Transactions

CodeIgniter’s database abstraction allows you to use transactions with databases that support transaction-safe table types. In MySQL, you’ll need to be running InnoDB or BDB table types rather than the more common MyISAM. Most other database platforms support transactions natively.

If you are not familiar with transactions we recommend you find a good online resource to learn about them for your particular database. The information below assumes you have a basic understanding of transactions.

CodeIgniter’s Approach to Transactions

CodeIgniter utilizes an approach to transactions that is very similar to the process used by the popular database class ADODB. We’ve chosen that approach because it greatly simplifies the process of running transactions. In most cases, all that is required is two lines of code.

Traditionally, transactions have required a fair amount of work to implement since they demand that you keep track of your queries and determine whether to commit or rollback based on the success or failure of your queries. This is particularly cumbersome with nested queries. In contrast, we’ve implemented a smart transaction system that does all this for you automatically (you can also manage your transactions manually if you choose to, but there’s really no benefit).

Running Transactions

To run your queries using transactions you will use the $this->db->transStart() and $this->db->transComplete() methods as follows:

<?php

$this->db->transStart();
$this->db->query('AN SQL QUERY...');
$this->db->query('ANOTHER QUERY...');
$this->db->query('AND YET ANOTHER QUERY...');
$this->db->transComplete();

You can run as many queries as you want between the transStart()/transComplete() methods and they will all be committed or rolled back based on the success or failure of any given query.

Strict Mode

By default, CodeIgniter runs all transactions in Strict Mode. When strict mode is enabled, if you are running multiple groups of transactions, if one group fails all subsequent groups will be rolled back. If strict mode is disabled, each group is treated independently, meaning a failure of one group will not affect any others.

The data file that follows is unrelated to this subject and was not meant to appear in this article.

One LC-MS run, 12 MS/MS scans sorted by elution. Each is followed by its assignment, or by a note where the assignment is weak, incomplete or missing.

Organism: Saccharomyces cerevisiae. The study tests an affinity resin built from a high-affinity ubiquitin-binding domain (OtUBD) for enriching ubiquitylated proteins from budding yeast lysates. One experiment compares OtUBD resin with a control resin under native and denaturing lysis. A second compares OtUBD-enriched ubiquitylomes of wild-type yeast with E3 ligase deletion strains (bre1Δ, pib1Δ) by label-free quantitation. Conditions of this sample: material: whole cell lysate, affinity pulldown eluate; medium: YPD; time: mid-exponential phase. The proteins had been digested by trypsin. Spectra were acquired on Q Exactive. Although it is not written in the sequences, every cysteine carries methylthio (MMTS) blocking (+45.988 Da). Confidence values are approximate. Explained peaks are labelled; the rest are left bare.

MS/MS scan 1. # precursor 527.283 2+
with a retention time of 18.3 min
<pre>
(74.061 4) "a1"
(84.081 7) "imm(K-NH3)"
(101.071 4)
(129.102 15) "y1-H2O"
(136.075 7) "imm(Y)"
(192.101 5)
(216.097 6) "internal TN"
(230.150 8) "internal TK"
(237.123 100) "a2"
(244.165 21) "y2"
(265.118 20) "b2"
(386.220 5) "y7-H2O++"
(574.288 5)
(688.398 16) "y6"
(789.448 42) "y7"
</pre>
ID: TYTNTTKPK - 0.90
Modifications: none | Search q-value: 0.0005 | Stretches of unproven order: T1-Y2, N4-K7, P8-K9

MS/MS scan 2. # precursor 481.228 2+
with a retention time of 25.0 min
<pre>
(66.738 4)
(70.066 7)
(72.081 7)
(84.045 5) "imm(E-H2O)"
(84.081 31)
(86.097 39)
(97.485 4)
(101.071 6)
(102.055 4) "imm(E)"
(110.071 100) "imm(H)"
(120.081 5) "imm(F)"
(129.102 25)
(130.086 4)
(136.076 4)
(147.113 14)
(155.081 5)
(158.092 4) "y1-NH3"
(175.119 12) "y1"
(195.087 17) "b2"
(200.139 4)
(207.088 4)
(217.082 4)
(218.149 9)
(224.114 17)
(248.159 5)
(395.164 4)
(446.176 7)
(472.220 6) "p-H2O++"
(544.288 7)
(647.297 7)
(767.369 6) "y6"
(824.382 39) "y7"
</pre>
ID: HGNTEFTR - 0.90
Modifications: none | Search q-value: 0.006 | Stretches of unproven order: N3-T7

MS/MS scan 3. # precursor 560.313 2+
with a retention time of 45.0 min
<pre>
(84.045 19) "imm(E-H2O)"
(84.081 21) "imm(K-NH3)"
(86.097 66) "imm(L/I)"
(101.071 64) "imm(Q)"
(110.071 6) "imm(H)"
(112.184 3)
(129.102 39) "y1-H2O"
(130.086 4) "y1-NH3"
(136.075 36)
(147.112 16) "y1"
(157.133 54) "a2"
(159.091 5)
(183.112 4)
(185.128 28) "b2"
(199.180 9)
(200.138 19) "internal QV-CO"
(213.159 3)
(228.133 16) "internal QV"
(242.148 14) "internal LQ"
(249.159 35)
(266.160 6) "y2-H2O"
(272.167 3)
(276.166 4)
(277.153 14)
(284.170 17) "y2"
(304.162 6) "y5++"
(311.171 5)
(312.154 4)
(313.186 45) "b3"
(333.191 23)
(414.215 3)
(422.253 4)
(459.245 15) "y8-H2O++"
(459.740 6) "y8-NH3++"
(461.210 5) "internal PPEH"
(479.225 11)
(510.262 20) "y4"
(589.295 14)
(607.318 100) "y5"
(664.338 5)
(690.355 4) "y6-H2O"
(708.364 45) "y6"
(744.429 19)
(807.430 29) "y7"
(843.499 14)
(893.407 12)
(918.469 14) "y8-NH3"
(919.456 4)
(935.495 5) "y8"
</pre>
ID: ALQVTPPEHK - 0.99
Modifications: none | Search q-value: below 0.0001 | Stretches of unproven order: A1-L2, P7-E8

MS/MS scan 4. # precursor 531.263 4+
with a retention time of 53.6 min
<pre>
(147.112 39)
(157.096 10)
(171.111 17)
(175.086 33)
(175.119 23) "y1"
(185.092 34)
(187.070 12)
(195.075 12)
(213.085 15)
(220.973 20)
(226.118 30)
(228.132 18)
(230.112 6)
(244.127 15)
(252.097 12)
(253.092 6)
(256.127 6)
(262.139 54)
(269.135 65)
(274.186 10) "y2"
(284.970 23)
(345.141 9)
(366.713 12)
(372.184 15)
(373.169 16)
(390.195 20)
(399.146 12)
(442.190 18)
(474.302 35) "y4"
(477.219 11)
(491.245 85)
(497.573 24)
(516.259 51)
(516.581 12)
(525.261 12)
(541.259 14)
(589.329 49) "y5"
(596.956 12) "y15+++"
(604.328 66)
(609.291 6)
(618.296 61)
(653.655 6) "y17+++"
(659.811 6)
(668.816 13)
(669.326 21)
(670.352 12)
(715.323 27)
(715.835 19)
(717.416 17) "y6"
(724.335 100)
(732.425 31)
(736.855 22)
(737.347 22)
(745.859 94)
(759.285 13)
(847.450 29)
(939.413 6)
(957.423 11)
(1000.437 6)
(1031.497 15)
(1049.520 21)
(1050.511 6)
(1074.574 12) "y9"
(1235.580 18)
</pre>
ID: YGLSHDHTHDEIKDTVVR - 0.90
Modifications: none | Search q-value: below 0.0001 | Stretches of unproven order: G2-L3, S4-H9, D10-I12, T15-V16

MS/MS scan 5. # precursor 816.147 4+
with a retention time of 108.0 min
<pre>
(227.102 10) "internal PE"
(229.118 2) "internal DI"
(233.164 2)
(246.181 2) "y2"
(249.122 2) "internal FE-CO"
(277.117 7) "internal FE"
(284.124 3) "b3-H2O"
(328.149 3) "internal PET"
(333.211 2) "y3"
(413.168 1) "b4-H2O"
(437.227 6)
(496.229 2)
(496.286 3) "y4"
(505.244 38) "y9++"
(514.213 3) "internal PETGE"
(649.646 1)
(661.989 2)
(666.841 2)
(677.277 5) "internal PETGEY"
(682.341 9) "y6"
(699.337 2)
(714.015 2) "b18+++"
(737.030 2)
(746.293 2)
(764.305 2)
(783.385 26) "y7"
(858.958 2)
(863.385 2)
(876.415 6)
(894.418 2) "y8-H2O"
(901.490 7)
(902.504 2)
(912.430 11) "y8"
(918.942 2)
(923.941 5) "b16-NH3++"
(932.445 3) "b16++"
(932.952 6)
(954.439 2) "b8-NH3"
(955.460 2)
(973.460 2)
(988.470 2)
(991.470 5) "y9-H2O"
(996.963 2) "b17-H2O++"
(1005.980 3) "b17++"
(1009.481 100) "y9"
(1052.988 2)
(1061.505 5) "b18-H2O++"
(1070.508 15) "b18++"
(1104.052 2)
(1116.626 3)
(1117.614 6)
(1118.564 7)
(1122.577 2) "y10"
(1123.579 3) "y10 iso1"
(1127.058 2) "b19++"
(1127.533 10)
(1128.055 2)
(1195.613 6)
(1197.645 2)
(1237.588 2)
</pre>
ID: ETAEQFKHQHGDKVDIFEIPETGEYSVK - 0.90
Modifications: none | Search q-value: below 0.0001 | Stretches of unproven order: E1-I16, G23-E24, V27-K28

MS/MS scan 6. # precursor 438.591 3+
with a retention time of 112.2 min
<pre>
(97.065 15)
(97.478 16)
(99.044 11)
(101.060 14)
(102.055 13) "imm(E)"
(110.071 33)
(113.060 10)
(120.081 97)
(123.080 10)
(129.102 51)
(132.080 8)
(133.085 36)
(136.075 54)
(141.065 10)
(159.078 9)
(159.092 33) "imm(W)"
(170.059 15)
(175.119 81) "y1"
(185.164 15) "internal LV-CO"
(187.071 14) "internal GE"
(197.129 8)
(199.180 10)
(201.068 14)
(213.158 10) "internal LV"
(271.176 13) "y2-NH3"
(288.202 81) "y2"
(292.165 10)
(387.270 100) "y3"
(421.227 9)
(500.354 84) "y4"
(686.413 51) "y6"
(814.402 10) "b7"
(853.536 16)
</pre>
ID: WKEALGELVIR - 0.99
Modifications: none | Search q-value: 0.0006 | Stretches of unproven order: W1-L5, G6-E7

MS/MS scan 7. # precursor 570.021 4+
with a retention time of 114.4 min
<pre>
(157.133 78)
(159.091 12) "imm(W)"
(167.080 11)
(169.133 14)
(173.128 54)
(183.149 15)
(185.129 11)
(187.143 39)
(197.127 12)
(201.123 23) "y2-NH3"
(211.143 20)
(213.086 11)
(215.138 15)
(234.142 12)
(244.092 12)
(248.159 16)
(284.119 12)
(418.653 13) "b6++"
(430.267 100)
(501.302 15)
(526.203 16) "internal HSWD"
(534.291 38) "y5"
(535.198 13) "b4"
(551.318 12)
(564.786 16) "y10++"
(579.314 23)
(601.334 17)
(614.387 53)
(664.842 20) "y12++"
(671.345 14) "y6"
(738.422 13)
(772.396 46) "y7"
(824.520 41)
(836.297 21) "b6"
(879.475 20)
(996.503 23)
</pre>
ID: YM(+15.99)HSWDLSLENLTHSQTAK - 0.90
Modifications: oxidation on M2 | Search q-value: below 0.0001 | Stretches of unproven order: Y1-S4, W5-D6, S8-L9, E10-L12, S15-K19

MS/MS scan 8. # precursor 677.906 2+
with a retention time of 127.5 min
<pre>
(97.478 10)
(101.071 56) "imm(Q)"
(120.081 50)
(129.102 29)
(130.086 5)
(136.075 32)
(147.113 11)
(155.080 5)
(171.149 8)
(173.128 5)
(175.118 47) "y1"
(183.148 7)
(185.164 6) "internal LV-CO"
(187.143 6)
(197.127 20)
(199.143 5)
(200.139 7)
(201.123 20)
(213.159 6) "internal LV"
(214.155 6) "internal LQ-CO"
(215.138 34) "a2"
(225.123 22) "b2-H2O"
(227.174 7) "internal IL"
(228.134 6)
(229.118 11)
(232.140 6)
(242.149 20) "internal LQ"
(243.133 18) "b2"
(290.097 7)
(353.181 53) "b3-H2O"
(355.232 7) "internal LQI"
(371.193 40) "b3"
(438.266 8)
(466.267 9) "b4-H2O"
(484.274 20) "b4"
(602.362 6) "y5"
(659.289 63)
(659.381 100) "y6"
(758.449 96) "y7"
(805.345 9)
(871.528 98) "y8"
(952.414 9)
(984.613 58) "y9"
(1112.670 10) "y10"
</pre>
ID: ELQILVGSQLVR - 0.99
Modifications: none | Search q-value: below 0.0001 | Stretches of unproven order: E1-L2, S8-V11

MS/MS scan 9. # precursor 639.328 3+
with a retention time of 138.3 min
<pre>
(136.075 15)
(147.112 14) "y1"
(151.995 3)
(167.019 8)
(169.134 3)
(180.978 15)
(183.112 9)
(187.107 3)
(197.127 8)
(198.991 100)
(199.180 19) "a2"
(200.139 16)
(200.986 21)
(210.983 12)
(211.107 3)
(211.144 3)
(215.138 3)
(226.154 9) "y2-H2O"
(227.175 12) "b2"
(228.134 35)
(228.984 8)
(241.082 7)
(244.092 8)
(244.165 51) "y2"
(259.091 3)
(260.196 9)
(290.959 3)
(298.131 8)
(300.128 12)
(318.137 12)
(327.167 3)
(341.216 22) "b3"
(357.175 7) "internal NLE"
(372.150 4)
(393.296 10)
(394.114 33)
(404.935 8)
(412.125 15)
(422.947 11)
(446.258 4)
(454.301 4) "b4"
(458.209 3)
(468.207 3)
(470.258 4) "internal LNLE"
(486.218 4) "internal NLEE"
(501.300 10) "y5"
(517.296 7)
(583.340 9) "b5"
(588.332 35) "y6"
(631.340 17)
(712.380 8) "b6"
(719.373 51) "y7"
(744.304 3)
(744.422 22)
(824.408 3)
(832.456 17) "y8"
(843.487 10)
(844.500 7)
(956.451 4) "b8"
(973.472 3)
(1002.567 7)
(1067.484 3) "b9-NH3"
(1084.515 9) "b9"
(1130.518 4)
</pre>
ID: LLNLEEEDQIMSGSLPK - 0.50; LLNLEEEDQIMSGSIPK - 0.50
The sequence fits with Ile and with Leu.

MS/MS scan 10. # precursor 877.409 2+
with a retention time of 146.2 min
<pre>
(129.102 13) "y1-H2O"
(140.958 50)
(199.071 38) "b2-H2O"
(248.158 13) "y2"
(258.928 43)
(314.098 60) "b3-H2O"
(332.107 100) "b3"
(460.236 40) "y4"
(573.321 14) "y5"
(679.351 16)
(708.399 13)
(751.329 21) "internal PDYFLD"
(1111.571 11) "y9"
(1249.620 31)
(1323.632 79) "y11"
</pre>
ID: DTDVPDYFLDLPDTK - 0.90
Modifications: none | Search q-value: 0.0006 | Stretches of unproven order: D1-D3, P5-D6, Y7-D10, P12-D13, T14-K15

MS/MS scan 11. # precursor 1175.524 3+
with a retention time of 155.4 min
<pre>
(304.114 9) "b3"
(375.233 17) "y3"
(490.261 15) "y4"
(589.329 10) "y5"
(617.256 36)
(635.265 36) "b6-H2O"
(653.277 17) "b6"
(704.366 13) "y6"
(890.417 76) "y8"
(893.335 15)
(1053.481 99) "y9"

Strict Mode can be disabled as follows:

<?php

$this->db->transStrict(false);

Managing Errors

When you have DBDebug true in your app/Config/Database.php file, if a query error occurs, all the queries will be rolled backed, and an exception will be thrown. So you’ll see a standard error page.

If the DBDebug is false, you can manage your own errors like this:

<?php

$this->db->transStart();
$this->db->query('AN SQL QUERY...');
$this->db->query('ANOTHER QUERY...');
$this->db->transComplete();

if ($this->db->transStatus() === false) {
    // generate an error... or use the log_message() function to log your error
}

Disabling Transactions

Transactions are enabled by default. If you would like to disable transactions you can do so using $this->db->transOff():

<?php

$this->db->transOff();
$this->db->transStart();
$this->db->query('AN SQL QUERY...');
$this->db->transComplete();

When transactions are disabled, your queries will be auto-committed, just as they are when running queries without transactions.

Test Mode

You can optionally put the transaction system into “test mode”, which will cause your queries to be rolled back – even if the queries produce a valid result. To use test mode simply set the first parameter in the $this->db->transStart() method to true:

<?php

$this->db->transStart(true); // Query will be rolled back
$this->db->query('AN SQL QUERY...');
$this->db->transComplete();

Running Transactions Manually

When you have DBDebug false in your app/Config/Database.php file, and if you would like to run transactions manually you can do so as follows:

<?php

$this->db->transBegin();

$this->db->query('AN SQL QUERY...');
$this->db->query('ANOTHER QUERY...');
$this->db->query('AND YET ANOTHER QUERY...');

if ($this->db->transStatus() === false) {
    $this->db->transRollback();
} else {
    $this->db->transCommit();
}

Note

Make sure to use $this->db->transBegin() when running manual transactions, NOT $this->db->transStart().

Nested Transactions

In CodeIgniter, transactions can be nested in a way such that only the outmost or top-level transaction commands are executed. You can include as many pairs of transStart()/transComplete() or transBegin()/transCommit()/transRollback() as you want inside a transaction block and so on. CodeIgniter will keep track of the transaction “depth” and only take action at the outermost layer (zero depth).

<?php

$this->db->transStart(); // actually starts a transaction
$this->db->query('SOME QUERY 1 ...');
$this->db->transStart(); // doesn't necessarily start another transaction
$this->db->query('SOME QUERY 2 ...');
$this->db->transComplete(); // doesn't necessarily end the transaction, but required to finish the inner transaction
$this->db->query('SOME QUERY 3 ...');
$this->db->transComplete(); // actually ends the transaction

Note

In case the structure is far more complex, it’s your responsibility to ensure that the inner transactions can reach the outermost layer again in order to be fully executed by the database, thus prevents unintended commits/rollbacks.